Disclaimer — This is oversimplified. Much of what’s said requires further discussion. Great care was made to not stereotype or name-call but try to frame the debate as a way of explaining what’s going on.
I am no longer at General Conference. I’m home with twin 5-year olds as they continue to tell me everything they did over the past ten days and show me lots of pictures. I’ve also been making origami “with” them.
So, I’ve been getting my “breaking” conference news via Twitter. It’s clear that today is the day the church went into the “sexuality” discussion. It was a very painful morning at General Conference. It should have been painful no matter what “side” one was one. There were passionate speeches. There were both silent and disruptive protests. There is passion and theology and a lot of experience that has shaped the discussion.
While it can be a horrible thing to be part of, with so much on the table, I thought I’d take a moment to describe kind of what goes on. This is a vast oversimplification. But it may help some.
Here’s the problem…
1) The Bible mentions, in a few places, homosexuality. And, the way it has been interpreted by most persons in the church, the “practice” of homosexuality is a sin. There are those within the United Methodist Church who argue from the standpoint of “God’s holiness” and make the case that homosexuals should be banned from membership, from “homosexual unions,” from the ministry, and that any language that lessens the church’s stance on this is an affront to the holiness of God and an affront to Scripture. This position is stronger in the UMC now than it has been for several years as the church has grown and grown in Africa, where, culturally, homosexual practice can be a punishable offense in many places. This is in spite of the fact that American culture has become more moderate on the issue, particularly among younger persons.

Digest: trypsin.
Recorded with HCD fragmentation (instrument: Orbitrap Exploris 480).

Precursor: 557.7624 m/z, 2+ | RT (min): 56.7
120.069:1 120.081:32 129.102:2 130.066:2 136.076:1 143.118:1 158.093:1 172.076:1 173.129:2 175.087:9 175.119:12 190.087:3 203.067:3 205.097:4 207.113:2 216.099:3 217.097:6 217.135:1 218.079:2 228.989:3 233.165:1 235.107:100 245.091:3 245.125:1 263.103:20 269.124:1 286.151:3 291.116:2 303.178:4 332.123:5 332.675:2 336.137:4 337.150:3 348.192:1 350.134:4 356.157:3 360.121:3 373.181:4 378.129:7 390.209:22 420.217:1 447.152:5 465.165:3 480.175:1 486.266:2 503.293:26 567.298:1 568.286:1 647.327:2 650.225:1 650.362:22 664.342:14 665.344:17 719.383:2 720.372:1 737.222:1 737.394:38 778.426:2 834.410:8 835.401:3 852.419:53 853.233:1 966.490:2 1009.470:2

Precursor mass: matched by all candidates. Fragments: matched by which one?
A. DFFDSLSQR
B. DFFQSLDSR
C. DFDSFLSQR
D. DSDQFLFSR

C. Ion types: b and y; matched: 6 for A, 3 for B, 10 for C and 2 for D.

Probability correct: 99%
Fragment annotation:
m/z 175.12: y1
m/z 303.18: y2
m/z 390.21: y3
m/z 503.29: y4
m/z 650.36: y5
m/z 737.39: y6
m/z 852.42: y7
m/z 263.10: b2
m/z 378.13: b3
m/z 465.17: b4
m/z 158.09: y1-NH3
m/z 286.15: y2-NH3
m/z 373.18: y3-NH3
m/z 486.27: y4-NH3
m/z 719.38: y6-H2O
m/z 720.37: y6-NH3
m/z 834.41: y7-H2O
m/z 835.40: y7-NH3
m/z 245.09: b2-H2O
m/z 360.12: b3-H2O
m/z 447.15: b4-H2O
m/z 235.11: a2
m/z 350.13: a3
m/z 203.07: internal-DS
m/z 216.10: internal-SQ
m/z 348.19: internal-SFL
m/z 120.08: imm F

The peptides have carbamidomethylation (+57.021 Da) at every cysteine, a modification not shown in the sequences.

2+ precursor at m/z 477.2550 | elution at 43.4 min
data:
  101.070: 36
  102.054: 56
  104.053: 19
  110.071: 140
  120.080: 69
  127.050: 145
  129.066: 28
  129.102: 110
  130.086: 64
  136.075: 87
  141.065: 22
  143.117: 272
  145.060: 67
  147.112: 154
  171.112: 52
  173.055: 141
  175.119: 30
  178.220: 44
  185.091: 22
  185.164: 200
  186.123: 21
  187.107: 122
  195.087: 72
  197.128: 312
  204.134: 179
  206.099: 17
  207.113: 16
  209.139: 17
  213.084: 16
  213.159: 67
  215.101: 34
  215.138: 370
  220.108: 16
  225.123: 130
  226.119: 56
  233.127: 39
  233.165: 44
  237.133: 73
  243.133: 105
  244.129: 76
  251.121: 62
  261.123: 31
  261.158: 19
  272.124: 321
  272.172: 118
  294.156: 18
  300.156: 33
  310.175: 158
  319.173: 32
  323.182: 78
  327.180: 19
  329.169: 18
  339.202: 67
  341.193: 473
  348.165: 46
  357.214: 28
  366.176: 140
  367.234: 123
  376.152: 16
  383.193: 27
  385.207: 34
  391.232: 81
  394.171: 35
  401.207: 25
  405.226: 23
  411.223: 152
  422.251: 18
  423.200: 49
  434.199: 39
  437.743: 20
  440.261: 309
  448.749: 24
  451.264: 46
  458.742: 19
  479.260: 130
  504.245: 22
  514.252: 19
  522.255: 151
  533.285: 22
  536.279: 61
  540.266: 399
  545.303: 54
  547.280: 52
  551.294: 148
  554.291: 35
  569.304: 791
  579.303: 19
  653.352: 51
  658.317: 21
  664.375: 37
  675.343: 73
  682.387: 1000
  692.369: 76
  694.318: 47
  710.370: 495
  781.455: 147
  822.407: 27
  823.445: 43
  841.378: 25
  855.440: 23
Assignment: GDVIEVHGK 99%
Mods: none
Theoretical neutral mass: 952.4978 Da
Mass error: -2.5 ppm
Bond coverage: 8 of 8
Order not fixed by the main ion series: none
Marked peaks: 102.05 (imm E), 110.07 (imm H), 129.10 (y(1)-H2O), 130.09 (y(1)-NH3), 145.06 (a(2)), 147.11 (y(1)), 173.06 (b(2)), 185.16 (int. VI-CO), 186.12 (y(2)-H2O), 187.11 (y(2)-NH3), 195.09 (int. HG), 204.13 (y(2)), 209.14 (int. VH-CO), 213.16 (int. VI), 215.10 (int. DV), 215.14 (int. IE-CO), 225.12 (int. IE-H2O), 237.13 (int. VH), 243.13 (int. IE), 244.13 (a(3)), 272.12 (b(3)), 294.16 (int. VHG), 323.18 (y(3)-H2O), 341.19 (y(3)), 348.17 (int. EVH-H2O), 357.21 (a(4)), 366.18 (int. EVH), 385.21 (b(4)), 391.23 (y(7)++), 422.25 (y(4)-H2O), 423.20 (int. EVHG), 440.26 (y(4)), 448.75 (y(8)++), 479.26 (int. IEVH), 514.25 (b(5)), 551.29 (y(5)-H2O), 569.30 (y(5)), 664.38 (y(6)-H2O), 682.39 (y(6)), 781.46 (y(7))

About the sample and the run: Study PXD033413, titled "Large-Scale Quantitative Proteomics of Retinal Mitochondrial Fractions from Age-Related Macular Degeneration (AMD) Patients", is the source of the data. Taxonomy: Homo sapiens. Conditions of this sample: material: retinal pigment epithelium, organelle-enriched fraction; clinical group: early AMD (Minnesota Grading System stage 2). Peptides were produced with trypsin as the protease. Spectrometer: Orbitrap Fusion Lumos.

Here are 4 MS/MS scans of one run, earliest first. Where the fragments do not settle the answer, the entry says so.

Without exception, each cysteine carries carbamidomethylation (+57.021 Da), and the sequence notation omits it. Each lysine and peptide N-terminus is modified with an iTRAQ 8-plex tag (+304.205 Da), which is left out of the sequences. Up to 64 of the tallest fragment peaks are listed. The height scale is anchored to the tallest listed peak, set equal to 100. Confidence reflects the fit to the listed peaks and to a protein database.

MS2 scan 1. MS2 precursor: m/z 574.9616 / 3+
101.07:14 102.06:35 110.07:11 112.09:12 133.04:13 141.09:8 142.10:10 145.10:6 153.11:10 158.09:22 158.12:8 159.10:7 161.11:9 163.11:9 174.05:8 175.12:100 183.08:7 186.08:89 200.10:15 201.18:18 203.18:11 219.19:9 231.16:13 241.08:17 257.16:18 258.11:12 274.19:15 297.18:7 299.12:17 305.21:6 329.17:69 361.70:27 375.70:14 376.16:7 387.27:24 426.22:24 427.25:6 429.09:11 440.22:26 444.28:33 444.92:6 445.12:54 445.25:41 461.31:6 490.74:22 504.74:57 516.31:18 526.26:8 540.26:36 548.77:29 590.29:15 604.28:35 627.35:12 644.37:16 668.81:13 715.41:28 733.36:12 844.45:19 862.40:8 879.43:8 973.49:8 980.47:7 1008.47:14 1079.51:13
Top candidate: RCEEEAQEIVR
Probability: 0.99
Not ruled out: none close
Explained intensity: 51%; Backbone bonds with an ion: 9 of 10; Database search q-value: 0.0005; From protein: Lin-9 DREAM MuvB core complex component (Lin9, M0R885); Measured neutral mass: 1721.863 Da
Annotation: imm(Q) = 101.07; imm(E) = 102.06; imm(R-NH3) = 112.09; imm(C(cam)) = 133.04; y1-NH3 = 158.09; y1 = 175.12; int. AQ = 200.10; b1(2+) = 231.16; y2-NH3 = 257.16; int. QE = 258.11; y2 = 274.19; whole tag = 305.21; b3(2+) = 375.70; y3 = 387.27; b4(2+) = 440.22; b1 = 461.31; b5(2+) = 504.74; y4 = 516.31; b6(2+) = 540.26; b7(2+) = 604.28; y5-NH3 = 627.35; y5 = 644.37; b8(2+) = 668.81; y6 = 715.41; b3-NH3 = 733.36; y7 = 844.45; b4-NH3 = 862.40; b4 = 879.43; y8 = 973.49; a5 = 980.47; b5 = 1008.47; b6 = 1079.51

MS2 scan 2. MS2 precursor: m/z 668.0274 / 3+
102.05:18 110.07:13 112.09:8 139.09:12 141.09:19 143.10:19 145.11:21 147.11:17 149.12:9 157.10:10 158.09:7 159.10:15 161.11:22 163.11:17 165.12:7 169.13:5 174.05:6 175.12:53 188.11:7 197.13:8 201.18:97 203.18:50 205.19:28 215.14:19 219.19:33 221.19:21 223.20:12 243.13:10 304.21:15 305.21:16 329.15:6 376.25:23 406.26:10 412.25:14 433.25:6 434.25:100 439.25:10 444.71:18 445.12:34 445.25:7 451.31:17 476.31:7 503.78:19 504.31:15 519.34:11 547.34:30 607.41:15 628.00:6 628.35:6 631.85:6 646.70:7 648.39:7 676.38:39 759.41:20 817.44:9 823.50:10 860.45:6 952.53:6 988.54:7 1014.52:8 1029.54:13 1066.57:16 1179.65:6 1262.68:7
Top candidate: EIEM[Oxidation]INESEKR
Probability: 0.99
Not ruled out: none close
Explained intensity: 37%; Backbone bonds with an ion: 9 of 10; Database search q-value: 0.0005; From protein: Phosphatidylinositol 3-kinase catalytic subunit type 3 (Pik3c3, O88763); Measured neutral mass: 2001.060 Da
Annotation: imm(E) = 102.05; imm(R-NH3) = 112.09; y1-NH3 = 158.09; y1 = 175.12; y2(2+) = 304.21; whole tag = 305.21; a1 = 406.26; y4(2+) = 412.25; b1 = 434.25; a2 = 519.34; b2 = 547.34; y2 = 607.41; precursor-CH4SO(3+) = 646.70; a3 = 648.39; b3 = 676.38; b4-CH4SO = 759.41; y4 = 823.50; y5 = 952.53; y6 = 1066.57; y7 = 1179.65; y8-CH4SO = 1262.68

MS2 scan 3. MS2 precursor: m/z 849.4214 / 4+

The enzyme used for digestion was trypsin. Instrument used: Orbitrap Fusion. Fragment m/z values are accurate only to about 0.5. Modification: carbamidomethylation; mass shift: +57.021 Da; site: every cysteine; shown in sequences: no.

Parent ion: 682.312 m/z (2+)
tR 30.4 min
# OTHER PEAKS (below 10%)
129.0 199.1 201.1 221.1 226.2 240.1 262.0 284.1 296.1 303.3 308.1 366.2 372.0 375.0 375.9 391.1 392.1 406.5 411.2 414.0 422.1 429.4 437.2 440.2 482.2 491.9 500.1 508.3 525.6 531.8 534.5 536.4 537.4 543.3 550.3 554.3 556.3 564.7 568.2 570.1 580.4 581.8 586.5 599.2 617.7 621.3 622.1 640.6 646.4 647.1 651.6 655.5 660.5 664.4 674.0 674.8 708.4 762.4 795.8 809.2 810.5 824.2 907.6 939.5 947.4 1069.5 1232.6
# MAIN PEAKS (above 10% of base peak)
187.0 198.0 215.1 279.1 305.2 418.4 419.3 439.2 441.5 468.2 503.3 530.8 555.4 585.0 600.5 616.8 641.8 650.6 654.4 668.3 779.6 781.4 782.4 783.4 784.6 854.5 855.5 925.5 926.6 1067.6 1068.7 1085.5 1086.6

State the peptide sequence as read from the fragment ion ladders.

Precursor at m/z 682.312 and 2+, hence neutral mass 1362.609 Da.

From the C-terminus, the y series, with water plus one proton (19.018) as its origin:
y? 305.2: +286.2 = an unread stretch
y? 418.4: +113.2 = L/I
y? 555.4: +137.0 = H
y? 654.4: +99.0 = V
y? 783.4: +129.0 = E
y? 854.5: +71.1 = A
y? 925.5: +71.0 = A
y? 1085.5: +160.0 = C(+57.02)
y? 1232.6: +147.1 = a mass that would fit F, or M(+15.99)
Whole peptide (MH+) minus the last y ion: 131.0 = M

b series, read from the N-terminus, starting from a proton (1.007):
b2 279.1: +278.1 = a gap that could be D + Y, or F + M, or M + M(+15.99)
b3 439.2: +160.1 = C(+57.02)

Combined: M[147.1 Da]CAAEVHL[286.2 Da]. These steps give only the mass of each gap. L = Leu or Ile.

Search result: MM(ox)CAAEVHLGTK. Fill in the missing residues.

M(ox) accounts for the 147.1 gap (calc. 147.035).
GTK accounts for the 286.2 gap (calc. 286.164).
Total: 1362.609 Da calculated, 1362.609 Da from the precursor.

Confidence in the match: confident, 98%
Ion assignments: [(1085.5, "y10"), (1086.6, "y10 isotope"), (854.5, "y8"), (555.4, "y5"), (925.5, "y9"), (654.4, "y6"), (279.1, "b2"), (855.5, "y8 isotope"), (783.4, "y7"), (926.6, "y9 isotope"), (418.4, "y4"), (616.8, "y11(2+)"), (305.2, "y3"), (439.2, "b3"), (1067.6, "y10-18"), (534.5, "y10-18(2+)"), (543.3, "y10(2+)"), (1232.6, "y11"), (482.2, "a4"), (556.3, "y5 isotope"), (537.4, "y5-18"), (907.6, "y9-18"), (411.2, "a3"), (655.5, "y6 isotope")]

2) There are many LGBT (Lesbian-Gay-Bisexual-Transgender) folks in the world and many in our churches. There are those who wish to welcome the LGBT folks. Some wish we would stop calling homosexual practice as “incompatible with Christian teaching” and declare that it is not a sin. There are some who would like to see LGBT folks ordained into clergy. And then there are those who would merely like some of our restrictive language removed as they try to find ways to minister to and with homosexuals in their midst. This “side” has a different understanding of holiness, questioning why we talk about “holiness” when it comes to homosexuality but tend not to when it comes to issues like money or power or other sexual issues in the church or hurtful words against brothers and sisters in Christ. They argue more from a position of “God’s hospitality.” Why is it, they ask, that we welcome all other kinds of sinners to God’s table but single out this issue and lift it up above others? While those on the conservative side are quick to bring up the couple of verses that talk of homosexual practice, those on the liberal side are quick to note the inclusion and grace offered by Jesus and the fact that Jesus, as far as we know, says nothing on the issue.